This month marks five years since a flood of sexual misconduct allegations surfaced against Hollywood mogul Harvey Weinstein, igniting a movement begun a decade earlier—Me Too. The scandal shined a much-needed spotlight on the age-old and ongoing problem of sexual harassment, impropriety, and abuse, particularly in the workplace.
Since the #MeToo movement empowered more victims to speak out, many prominent, powerful people (mostly men) have been accused and/or admitted to inappropriate sexual behavior, and some have gone to prison.
The spouses of these disgraced individuals—many of whom are very accomplished, with high-profile careers of their own—have found various ways of navigating devastating revelations and uncontrollable circumstances. Some have stood by their partner, showing support (at least outwardly) while trying to salvage the marriage and keep their family intact; others have divorced quickly after the news broke.
While enduring public humiliation and the private torment of a marriage shaken by scandal, the partners of the accused have often remained on the sidelines. Their pain and predicament have stayed hidden as they attempted to protect themselves and their children—even in some high-profile cases.
But most sexual harassment cases involve parties who are not celebrities, business titans, or well-known political figures. Typical spouses in this situation may feel like they lack “real-life” models and have little information on how to proceed.
What should you do if your spouse is accused of sexual harassment?
Figure out what you want. What does your gut tell you about what’s suitable for you and your family? Do you want to try to work through this, or is it time to get out? In an interview with the Chicago Tribune, Karen Lawson, a Baylor College professor and psychologist, advised those who want to remain in the marriage, “Not being afraid to know the truth is certainly the starting point… Transparency is key.” Both partners should seek therapy, ask real questions, seek the root of destructive behavioral patterns, and expect difficult conversations.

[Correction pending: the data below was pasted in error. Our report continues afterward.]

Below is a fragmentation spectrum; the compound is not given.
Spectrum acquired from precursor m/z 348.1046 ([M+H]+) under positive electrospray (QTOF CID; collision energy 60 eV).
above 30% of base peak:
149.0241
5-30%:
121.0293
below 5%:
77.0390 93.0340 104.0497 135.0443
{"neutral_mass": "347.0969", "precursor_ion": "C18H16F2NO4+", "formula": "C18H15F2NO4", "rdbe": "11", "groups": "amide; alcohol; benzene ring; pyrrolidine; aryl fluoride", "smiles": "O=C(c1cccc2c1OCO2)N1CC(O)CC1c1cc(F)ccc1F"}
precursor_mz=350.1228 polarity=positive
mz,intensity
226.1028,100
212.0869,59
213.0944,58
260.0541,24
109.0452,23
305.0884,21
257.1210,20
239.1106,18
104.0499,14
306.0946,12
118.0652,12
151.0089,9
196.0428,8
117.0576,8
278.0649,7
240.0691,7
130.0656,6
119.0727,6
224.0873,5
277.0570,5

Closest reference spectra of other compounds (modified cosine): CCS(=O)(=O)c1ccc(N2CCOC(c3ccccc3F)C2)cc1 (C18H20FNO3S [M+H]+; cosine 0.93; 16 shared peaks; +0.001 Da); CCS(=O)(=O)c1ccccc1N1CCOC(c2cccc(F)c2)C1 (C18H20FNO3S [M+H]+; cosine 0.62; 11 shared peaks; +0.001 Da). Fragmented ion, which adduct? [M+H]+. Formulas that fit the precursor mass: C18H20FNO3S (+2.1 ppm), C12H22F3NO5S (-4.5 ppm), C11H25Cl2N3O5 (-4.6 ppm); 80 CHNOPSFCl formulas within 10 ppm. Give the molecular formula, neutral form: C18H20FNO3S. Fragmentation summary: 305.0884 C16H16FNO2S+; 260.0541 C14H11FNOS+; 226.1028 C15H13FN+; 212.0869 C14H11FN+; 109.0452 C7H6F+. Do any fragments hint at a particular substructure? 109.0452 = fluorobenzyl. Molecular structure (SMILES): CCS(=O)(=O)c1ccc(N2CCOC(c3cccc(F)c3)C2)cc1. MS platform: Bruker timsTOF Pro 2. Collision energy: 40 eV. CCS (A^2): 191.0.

Remain as calm as possible. Explosive revelations can make you feel like exploding. But remember that when it comes to a custody battle, the court must always consider the child’s best interests. The judge will look at each spouse’s fitness as a parent. It may seem unfair, but even if your spouse is embroiled in scandal, it can damage your case if you lash out and become physically violent.
Protect yourself. California is both a no-fault divorce and community property state, which has significant implications.
No-fault divorce means the court cannot factor in misconduct or immoral actions when making a judgment. Further, all assets and income acquired during your marriage and before separation (except a gift or inheritance) are presumptively community property, part of the shared marital estate.
Although your separate property (in general, assets brought to the marriage from before it) cannot be held liable for debt incurred by your spouse, community property can. So if your spouse is sued for sexual harassment, it will likely be considered marital debt and could have a significant financial impact in a divorce.
What can you do? Most people are familiar with the concept of a prenuptial agreement. Still, many are unaware that you can also create a postnuptial agreement, which is the same essential idea but executed after you’re already married. It’s one way to gain more control over how your assets and debts will be divided in the event of a divorce.
However, while prenuptial agreements are generally regarded as legally valid and enforceable from the date of signing, postnuptial agreements must be approved by the court. Having a lawyer work with you to draft a postnuptial agreement is crucial.
In California, postnuptial agreements have five main requirements. They must be:
- In writing and notarized
- Entered into voluntarily, without coercion or force
- Transparent, with full financial disclosure
- Reasonable and fair, not one-sided or unconscionable
- Agreed upon by both parties
Couples may consider a postnuptial agreement when one partner is encountering—or showing behavior patterns that could lead to—legal trouble or significant debt.
You may feel overwhelmed and confused if your spouse has been accused of sexual harassment. The knowledgeable, experienced, and compassionate family law attorneys at SFLG can help you sort through this very thorny issue and decide the right course of action in your case.
By Debra Schoenberg